U.S. crude crashes below $60 as six-month rout pushes on

Thu Dec 11, 2014 9:18pm EST
 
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By Barani Krishnan

NEW YORK (Reuters) - U.S. crude fell below $60 a barrel on Thursday for the first time in five years, breaking through a key psychological support level that triggered fresh selling as some traders said they saw no reason for a rebound any time soon.

While better U.S. economic data supported the market earlier in the day, those gains could not be sustained toward the close. In the absence of any news that could temper the bearish mood, traders said pent-up pressure led to a late-selloff that carried on after the close, pushing prices as low as $58.96.

Traders and analysts said a bottom for oil remained elusive after a six-month selloff that has nearly halved price levels. Few could guess how low prices would go and when they might return to the $100 heyday last seen during the summer.

"For this market to come back quickly, you need a major event that would really shut off supply in a drastic way, like the trouble in Libya really getting out of hand or the Russians coming out and saying they'll lower their production, which nobody expects them to do anyway," said Joseph Posillico, senior vice president of energy futures at Jefferies in New York.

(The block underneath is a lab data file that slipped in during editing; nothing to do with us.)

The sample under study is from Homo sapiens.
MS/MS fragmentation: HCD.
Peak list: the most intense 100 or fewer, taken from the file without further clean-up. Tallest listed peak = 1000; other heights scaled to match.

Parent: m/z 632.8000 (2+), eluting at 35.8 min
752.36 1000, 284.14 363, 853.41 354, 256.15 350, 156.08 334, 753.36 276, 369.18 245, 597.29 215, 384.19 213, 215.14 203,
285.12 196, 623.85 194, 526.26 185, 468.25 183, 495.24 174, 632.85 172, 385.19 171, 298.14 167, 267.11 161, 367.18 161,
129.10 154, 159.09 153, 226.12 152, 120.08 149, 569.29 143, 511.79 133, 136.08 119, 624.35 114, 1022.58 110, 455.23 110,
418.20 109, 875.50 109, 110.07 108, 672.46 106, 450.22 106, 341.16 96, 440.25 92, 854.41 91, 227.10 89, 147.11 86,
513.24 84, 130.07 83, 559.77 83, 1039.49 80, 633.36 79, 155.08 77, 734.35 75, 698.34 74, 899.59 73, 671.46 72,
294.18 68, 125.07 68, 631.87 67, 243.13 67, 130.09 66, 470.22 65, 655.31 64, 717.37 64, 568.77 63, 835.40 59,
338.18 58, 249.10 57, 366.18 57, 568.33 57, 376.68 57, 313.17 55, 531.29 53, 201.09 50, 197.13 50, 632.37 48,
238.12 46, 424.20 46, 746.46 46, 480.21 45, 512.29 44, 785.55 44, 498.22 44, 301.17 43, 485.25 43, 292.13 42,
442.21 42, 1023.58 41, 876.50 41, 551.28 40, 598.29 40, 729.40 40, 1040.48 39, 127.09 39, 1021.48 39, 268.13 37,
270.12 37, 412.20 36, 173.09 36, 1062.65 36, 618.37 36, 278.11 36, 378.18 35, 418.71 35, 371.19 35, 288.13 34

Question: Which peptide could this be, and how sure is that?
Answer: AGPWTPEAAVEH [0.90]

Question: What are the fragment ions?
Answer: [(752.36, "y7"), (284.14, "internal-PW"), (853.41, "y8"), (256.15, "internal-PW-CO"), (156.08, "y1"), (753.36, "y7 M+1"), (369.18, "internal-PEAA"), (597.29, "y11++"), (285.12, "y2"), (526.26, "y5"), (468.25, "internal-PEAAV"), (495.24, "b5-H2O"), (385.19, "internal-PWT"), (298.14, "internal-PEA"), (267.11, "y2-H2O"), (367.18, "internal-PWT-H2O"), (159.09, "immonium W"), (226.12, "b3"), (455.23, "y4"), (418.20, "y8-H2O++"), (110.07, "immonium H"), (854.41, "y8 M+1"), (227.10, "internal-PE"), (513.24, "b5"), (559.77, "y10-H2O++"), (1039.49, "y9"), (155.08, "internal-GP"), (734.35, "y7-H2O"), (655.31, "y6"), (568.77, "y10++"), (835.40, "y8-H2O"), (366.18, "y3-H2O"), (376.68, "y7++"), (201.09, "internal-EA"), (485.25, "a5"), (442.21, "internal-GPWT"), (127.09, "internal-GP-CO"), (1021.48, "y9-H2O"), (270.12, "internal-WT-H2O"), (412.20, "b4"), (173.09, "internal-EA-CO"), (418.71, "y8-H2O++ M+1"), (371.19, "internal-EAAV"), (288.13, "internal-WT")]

U.S. crude's front-month contract CLc1 settled down 99 cents, or 1.6 percent, at $59.95 a barrel, after falling to $59.56, its lowest since July 2009. It fell another $1 a barrel after the close as traders bet on deeper losses.

Just in June, the front-month was at a nine-month high above $107 on supply disruptions caused by fighting in Iraq.

Brent crude's front-month LCOc1 ended down 56 cents at $63.68, after the benchmark for global oil plumbed a 5-1/2-year low at $63.48. Brent traded above $115 in June.

Prices tanked for a second day in a row after Wednesday's 5 percent drop caused by a surprise jump in U.S. crude stocks and reiteration by Saudi Arabia's oil minister Ali al-Naimi - OPEC's most influential voice - that the kingdom will not cut output.   Continued...

 
A customer holds a nozzle to fill up his tank in a gasoline station in Nice, December 5, 2014. REUTERS/Eric Gaillard